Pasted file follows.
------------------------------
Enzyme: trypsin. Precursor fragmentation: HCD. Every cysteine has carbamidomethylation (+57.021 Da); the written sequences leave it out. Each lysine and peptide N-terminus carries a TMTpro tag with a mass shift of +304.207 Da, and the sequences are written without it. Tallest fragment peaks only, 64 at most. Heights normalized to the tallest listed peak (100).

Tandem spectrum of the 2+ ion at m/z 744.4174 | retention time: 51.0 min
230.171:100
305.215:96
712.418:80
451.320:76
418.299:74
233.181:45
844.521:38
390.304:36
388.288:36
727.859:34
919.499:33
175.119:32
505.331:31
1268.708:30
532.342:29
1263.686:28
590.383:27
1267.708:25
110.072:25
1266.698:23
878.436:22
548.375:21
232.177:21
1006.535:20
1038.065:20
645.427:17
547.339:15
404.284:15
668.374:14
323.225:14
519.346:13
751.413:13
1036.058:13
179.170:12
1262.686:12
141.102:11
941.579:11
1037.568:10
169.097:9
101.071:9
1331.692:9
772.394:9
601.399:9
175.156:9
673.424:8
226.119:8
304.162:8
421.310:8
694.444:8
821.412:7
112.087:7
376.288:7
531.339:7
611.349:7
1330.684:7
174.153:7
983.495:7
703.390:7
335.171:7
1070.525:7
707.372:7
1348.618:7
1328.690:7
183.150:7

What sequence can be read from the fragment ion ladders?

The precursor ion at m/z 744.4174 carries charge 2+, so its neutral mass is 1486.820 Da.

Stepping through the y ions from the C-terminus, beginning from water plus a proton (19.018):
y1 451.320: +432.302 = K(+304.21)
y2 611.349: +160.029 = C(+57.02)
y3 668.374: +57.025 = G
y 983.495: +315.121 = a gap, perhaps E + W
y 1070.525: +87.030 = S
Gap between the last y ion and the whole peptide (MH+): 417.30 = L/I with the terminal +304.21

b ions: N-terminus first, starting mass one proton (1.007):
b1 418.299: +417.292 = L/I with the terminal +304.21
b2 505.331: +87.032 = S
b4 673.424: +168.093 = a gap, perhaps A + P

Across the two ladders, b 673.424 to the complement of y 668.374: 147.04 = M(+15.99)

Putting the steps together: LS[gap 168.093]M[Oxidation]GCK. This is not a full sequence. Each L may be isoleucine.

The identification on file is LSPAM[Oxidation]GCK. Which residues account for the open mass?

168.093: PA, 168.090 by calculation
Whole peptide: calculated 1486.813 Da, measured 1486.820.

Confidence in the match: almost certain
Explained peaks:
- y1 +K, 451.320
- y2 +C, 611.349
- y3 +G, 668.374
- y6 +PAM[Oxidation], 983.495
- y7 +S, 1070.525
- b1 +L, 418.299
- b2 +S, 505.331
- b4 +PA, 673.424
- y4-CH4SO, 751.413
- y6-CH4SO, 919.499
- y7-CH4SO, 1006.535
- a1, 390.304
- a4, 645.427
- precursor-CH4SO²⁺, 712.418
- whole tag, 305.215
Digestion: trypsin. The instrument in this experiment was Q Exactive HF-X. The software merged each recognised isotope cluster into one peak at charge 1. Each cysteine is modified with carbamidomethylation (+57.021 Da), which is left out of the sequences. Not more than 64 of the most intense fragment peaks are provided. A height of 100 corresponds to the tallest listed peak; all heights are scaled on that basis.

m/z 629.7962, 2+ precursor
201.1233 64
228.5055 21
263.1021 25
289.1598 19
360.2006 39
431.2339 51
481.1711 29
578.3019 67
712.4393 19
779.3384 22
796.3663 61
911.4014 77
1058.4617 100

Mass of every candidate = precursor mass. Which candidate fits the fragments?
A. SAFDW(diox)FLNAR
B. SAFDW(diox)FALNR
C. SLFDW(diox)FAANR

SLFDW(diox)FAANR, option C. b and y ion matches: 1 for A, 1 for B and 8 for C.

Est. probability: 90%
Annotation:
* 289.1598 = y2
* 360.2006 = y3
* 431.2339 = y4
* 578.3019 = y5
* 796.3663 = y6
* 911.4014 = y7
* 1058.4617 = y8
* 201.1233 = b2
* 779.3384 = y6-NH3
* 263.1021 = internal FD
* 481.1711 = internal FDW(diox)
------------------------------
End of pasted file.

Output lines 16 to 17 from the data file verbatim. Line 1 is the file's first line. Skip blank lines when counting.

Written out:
1268.708:30
532.342:29